There are a number of theories as to why marriage might cause an increase in wages for married men, compared with unmarried men. The Nobel prize-winner Gary Becker suggested that it was because of specialisation - wives contributing to unpaid labour at home freed up men to concentrate more on paid labour. Alternatively, it might be because marriage leads to a change of motivation - men who have become primary breadwinners for a family are more motivated to work harder and earn more to provide for their family. A third explanation is discrimination - employers may see marriage as a signal of stability for a male worker, and be willing to offer more work to men who are married.

However, it is also possible that the causation works in the other direction - that men who earn more are more marriage-worthy suitors and therefore more likely to be able to convince a woman to marry them. Alternatively, maybe there is actually no causal relationship between marriage and wages at all, but there is some third variable that causes both increases in marriage and increases in wages. One example is simply maturity - more mature men are more likely to marry, and as men mature they earn more (due to increased work experience).

In their paper, Killewald and Lundberg aren't able to directly test which direction causality runs, but they do gather some reasonably convincing evidence that marriage doesn't cause increases in earnings for men, using data on 4,218 men from the National Longitudinal Study of Youth 79 (NLSY79). First, they show that there is an apparent marriage wage premium of 3.8%, similar to other studies.

Second, they show that the increase in earnings happens before marriage, which seems to rule out specialisation as an explanation, since specialisation cannot easily occur before marriage [*]. However, that result might strengthen the case for motivation as an explanation, since some men will anticipate future marriage and being to work harder before marriage. It also suggests that reverse-causation might be at play. That is, men who are earning more are more marriage-worthy.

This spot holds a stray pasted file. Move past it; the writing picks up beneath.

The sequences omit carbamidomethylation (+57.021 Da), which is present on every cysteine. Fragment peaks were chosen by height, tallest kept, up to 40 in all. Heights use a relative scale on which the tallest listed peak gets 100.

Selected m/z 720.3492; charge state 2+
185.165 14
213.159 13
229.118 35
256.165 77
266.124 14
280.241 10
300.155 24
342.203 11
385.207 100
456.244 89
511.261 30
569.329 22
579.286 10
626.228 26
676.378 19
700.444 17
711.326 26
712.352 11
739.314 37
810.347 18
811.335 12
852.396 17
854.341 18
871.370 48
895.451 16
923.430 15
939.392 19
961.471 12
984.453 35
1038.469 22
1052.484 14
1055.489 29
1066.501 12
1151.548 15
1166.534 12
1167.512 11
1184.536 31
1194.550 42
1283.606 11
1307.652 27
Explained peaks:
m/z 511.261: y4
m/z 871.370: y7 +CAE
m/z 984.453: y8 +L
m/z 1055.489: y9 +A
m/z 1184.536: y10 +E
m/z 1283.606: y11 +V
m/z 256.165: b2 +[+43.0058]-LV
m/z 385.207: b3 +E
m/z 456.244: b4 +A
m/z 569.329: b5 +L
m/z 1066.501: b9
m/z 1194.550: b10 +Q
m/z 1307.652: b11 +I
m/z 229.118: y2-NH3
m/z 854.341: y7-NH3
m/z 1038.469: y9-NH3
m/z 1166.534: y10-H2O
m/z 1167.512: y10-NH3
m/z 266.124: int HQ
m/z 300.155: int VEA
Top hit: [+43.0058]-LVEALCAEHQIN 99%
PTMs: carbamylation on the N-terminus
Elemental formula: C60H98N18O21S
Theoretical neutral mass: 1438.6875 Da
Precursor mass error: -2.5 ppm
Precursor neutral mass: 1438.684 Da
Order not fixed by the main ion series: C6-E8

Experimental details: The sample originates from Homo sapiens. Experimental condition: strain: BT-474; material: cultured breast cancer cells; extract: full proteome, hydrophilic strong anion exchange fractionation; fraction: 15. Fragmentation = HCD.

Third, they show that shotgun marriages (those that were followed by a birth within seven months) are no different than other marriages in terms of effects. That would rule out the increase in earnings arising from anticipation of future marriage, since shotgun weddings are less anticipated [**].

Fourth, they compare the results for men who marry at different ages. They find that men who marry after age 26 have no marriage premium, so the marriage premium is entirely among younger men. This seems to rule out both motivation and discrimination as explanations, as well as reverse causality.

What does that leave? Killewald and Lundberg suggest that maturation is the most likely explanation, and that the observed relationship between marriage and earnings for men is therefore spurious. They conclude in their paper that:
These results are consistent with the claim that marriage is associated with wage gains simply because the timing of marriage is correlated with the transition to adulthood. It may also be consistent with delay of marriage until financial thresholds are met, which may especially affect younger men, who have lower average wages.
I guess sometimes even Gary Becker can be wrong.


[*] When I was reading the paper, I thought they had missed the obvious point that cohabitation can precede marriage, but they include a separate control for cohabitation in their models. They also tested models in their robustness checks that "...described wage patterns relative to the start of a first coresidential partnership (either marriage or cohabitation)...", and "...we found results very similar to those in the main models...".

[**] It is worth noting though, that shotgun weddings only occur for those men who are willing to marry. They will generally be more responsible, and hence more similar to those who plan ahead, then the less responsible men who knock up their girlfriend and then don't marry them. I'm unsure that it biases their results, but it is certainly one explanation for why there are no differences between those two groups.

Wednesday, 17 January 2018

Dolphins, incentives, and unintended consequences